I had a chance to make arrangements to be in Vicksburg on the exact dates of sesquicentennial events in a few weeks – with a conference I could have attended just before that time in New Orleans. But I chose not to, as honestly, I’d rather not deal with crowds on battlefields … even as those are times with some of the best programs.
But living close to northern Virginia, I did choose to go on the actual middle day date of the Second Battle of Winchester. No crowds at all! In fact I never met another person at any stop except for one – where two re-enactors and a history person were preparing for an evening program.
There is a tourism visitor’s center on the south end of town, where I was able to pick up a driving tour brochure for the battle – noting also a similar document for the First Battles of Winchester and Kernstown. Some of the stops are remote, and several are in the middle of housing developments or on the edge of town. But it is not difficult to get a sense of what happened and how the original terrain appeared. The best stop is the Star Fort.
The Army of Northern Virginia, having departed the Rappahannock, had gone west of the mountains and swung north through the Shenandoah Valley toward what would eventuate as the ultimate destination of Gettysburg. Screened by the Blue Ridge, the first significant force of the Union to be encountered was at Winchester – about 8,000-9,000 troops under Robert Milroy. The Confederates had about 12,000-13,000 in the Corps of Richard Ewell. (All of these numbers vary wildly in different accounts and resources, but it is certain that the Confederates had about 50% more on this occasion.)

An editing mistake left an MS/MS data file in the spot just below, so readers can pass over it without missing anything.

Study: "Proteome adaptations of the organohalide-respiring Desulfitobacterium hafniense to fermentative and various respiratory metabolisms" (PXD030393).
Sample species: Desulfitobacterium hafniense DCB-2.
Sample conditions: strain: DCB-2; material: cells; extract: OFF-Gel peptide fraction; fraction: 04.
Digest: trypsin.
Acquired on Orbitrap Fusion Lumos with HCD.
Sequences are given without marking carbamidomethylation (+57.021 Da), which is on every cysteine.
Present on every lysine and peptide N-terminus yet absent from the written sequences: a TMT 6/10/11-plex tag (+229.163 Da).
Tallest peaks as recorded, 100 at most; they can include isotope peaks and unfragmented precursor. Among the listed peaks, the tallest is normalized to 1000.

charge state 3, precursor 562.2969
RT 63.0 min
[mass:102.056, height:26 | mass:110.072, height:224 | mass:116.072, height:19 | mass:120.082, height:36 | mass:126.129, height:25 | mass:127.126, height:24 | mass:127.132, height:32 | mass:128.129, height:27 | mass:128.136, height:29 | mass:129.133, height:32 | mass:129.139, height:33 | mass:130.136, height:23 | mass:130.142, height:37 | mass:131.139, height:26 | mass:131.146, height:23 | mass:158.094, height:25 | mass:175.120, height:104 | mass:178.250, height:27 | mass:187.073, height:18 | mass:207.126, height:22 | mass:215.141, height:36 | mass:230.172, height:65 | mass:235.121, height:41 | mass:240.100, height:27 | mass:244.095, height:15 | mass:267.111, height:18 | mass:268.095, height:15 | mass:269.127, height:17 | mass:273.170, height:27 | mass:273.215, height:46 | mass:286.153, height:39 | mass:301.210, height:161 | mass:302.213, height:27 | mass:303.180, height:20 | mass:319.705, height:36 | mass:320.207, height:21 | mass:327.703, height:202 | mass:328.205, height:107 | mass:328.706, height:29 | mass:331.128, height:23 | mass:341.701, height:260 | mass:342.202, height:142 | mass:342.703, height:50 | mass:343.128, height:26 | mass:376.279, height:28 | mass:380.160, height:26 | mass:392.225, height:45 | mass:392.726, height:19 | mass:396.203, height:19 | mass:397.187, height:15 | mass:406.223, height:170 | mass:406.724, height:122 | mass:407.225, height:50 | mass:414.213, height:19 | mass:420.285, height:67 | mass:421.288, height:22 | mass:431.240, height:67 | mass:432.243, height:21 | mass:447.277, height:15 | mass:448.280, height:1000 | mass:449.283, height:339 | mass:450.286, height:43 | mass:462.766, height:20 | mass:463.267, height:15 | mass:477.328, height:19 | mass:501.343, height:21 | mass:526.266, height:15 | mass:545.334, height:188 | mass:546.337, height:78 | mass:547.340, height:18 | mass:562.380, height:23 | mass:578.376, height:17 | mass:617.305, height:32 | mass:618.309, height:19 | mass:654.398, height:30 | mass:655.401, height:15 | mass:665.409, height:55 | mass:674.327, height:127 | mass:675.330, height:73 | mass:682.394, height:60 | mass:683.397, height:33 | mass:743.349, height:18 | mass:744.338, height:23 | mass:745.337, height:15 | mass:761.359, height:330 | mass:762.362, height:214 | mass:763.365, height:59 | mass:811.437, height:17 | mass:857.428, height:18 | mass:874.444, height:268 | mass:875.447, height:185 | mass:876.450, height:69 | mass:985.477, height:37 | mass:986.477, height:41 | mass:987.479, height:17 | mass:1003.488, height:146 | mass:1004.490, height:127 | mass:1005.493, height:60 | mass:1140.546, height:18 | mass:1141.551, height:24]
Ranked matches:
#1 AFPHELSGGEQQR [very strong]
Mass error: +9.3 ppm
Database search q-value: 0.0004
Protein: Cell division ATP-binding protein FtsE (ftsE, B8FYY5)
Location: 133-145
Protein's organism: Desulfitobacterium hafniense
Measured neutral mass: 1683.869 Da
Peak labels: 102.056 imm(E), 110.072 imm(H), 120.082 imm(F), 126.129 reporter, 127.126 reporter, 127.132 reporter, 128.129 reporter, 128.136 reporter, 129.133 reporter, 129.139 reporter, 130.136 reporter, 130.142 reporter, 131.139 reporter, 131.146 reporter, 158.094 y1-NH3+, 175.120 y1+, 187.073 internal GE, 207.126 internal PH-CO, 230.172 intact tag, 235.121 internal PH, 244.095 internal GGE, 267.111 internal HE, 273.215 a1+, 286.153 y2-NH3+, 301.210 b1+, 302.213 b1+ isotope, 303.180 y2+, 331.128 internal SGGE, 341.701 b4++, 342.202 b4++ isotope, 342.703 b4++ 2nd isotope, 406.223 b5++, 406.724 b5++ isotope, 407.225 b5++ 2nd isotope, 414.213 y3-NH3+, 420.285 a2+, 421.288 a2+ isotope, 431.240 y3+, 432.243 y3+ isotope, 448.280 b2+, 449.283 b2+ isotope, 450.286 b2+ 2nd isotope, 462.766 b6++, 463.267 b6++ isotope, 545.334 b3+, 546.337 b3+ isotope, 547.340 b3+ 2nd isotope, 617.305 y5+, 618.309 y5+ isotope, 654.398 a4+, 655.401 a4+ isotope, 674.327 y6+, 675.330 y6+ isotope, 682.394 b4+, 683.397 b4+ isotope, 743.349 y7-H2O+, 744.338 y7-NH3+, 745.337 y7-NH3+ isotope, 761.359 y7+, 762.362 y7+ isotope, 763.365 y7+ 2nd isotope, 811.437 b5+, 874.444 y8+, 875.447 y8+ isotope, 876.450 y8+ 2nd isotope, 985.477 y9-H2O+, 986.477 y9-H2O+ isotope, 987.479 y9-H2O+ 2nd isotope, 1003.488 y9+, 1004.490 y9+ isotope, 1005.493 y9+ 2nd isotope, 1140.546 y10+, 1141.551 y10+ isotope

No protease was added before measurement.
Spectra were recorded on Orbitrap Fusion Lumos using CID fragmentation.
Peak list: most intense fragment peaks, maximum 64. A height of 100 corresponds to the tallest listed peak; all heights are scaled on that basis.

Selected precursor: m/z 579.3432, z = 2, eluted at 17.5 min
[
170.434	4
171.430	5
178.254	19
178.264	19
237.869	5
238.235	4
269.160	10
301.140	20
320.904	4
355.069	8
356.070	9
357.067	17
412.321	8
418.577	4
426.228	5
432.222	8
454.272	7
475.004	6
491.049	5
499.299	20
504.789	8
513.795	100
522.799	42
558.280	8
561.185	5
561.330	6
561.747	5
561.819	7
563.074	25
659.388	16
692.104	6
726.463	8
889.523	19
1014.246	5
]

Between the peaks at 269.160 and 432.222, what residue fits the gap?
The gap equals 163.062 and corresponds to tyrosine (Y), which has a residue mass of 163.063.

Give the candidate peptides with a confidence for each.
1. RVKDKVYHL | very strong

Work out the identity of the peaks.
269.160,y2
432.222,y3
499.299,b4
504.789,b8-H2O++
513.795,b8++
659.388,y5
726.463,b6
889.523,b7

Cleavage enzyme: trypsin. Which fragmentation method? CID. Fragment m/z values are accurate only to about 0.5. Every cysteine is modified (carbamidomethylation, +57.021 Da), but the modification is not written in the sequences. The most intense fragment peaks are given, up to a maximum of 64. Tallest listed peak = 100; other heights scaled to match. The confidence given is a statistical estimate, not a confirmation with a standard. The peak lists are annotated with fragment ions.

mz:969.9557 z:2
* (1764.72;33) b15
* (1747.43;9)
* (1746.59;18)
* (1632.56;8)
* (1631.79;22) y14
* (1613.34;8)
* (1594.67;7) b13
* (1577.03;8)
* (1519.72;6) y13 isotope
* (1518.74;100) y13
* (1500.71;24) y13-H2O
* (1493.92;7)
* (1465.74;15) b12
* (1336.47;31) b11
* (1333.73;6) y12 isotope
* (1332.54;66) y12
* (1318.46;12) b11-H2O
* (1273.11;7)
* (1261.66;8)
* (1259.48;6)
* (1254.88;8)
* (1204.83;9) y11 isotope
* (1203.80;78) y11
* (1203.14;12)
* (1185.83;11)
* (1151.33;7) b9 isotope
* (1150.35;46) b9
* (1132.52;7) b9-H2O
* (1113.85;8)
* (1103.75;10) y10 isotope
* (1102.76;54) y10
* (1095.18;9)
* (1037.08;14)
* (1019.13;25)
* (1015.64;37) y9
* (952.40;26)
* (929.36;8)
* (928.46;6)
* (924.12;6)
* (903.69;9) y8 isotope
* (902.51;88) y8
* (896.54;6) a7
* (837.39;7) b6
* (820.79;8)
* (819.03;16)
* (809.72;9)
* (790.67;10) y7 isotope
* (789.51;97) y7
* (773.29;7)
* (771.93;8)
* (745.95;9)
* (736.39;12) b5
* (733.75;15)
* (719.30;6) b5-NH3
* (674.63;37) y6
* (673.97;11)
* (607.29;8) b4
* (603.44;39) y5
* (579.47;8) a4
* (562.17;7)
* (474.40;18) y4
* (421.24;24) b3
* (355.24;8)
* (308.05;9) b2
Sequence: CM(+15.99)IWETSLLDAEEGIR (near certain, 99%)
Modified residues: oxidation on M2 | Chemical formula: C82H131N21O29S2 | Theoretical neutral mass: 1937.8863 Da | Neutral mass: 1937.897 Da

Milroy entirely overestimated the strength of his position and fortifications, while entirely underestimating the possibility of a large force overwhelming him. He had three forts of various sizes to the north and west of the town. Early fighting on the south side of Winchester on the 13th drove the Union men back to the forts, while the Confederates swung a significant force to the west. Late in the afternoon of the 14th, the Rebels surprised Milroy’s troops at the West Fort with a powerful advance supported by a significant amount of artillery. The Union men retreated to the east to Fort Milroy, while to the northeast at the Star Fort, the Baltimore Light Artillery pounded the Confederates at West Fort with accurate fire.
That evening, Milroy arranged for a retreat to abandon Winchester and head for Harpers Ferry. Anticipating this very movement, another Confederate flanking action to the east (the division of General Edward Johnson) cut off the retreating Federals at Stephenson’s Depot, capturing 4,000 men and considerable amounts of artillery and supplies. Lieutenant Colonel Richard Snowden Andrews commanded an artillery battalion, with the battery of two guns of C.S. Contee holding the center of the line at a bridge. The heavy fighting at that spot resulted in 13 of the 16 artillerists being killed or wounded. Lee called this stand at the bridge “the Thermoplae of my campaign.”
The Second Battle of Winchester was one of the finest hours of the war in terms of the well-timed and executed Confederate logistics and fighting. It was a disaster for Milroy and the Union. Lee’s invasion was off to a great start.